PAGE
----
For a cocktail, bitters are transformative. In an Old Fashioned, the bitters add embellishment to slightly sweetened straight spirits. But over time as cocktails became more complicated, and a whole slew of ingredients were introduced to the barman's milieu, the role of bitters grew. No longer did bitters just add that zip of flavor to invigorate a glass of spirits and balance the sweetness. Indeed, they became the glue that pulled a drink together. One tiny dash could connect the dots among disparate ingredients and contribute a certain amount of depth. To boil it all down, bitters keep your taste buds in the game by keeping the whole experience interesting from first chilled sip to the last swig.

Somewhere along the line, though, bitters changed. Not by name or definition, but instead by what could be used as bitters. Dashes of other stongly flavored ingredients were soon finding their way into cocktails to "finish" them and ensure balance. Absinthe is probably the most widely acknowledged classic ingredient to be used this way, though it is not the only one. Considering absinthe's high proof--most of them historically clock in at around 130 proof--it is not surprising that both the strength and intense bitter wormwood flavor allowed absinthe to be used in dashes to excellent effect, just like bitters. Even in small amounts, it has enough flavor to stand out and compliment all sorts of unruly cocktail ingredients.

But absinthe isn't the only strong flavor that can be used this way. Green chartreuse, scotch, mezcal, and even Fernet Branca have all taken their turn as bitters. Whether these untraditional ingredients are added in dashes to the shaker or employed as aromatic rinses, contemporary bartenders have experimented with these flavors to add an extra dimension to an original cocktail or twist a classic.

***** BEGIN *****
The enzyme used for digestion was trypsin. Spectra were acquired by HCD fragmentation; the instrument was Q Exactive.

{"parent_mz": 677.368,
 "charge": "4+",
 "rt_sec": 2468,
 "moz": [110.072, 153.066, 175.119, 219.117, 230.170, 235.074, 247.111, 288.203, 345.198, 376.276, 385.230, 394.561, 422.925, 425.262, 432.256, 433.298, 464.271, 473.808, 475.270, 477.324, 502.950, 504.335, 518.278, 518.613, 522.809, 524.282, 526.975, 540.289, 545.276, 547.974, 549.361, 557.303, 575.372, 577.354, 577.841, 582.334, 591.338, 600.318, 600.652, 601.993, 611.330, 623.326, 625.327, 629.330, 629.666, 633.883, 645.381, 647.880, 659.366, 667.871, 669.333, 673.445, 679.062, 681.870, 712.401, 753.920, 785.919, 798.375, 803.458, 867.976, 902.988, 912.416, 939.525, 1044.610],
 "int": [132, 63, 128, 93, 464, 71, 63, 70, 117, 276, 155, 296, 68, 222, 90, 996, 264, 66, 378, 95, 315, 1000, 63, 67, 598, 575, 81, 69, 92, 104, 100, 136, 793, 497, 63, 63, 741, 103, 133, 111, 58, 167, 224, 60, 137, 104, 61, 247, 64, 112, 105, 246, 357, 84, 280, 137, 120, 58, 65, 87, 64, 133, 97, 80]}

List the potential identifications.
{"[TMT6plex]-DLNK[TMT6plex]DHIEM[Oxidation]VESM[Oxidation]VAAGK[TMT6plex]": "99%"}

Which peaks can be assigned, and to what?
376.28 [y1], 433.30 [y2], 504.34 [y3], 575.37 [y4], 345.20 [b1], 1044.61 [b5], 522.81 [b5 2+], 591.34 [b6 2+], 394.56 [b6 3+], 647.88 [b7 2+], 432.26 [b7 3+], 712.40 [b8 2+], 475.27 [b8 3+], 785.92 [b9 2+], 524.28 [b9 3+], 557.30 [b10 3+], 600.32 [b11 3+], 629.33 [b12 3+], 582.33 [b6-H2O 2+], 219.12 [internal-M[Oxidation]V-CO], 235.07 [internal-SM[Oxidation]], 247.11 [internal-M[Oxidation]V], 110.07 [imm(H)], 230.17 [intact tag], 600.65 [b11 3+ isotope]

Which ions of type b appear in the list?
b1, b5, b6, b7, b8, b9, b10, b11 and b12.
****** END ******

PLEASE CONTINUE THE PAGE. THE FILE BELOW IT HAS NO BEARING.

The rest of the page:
For a long time I overlooked this phenomenon. Even as I read Gary Regan's article in the San Francisco Chronicle touting smoky scotch's new role, I barely batted an eyelash. But this was all pre-Meat Hook. While visiting Vancouver, Canada earlier this year that I was lucky enough to try this delicious play on the Red Hook at L'Abbatoir. It took an Ardbeg-laced Manhattan variation to really make me sit up and pay attention to the possibilities. By practicing restraint with such a bold flavor, a new experience is uncovered. It was amazing. Thankfully, the recipe was easy to find thanks to a Drinker's Peace, a Vancouver drinks blog.

Meat Hook (adapted from A Drinker's Peace, original created by Shaun Layton)

1 1/2 ounces rye
3/4 ounce Punt e Mes
1/3 ounce Islay scotch
1 teaspoon maraschino liqueur

Stir ingredients in an ice-filled mixing glass. Strain into a chilled cocktail glass. Garnish with a brandied cherry.

Notes on Ingredients: I used Rittenhouse 100 proof, Ardbeg, and Maraska maraschino.

Now, it is true that the amount of scotch in the Meat Hook is certainly more than a dash. But this doesn't seem to buck any modern trends--it's become common for cocktails to call for more bitters. Where once 2 dashes was considered a hefty dose of those potent flavors, today's bartenders utilize ever greater amounts. Cocktails that call for 4 or even 5 dashes are full of flavor and ruffle no feathers. Of course, we shouldn't forget those cocktails that are based on bitters. But that is another story altogether.


Chasing Down Childhood Memories: La Cola Nostra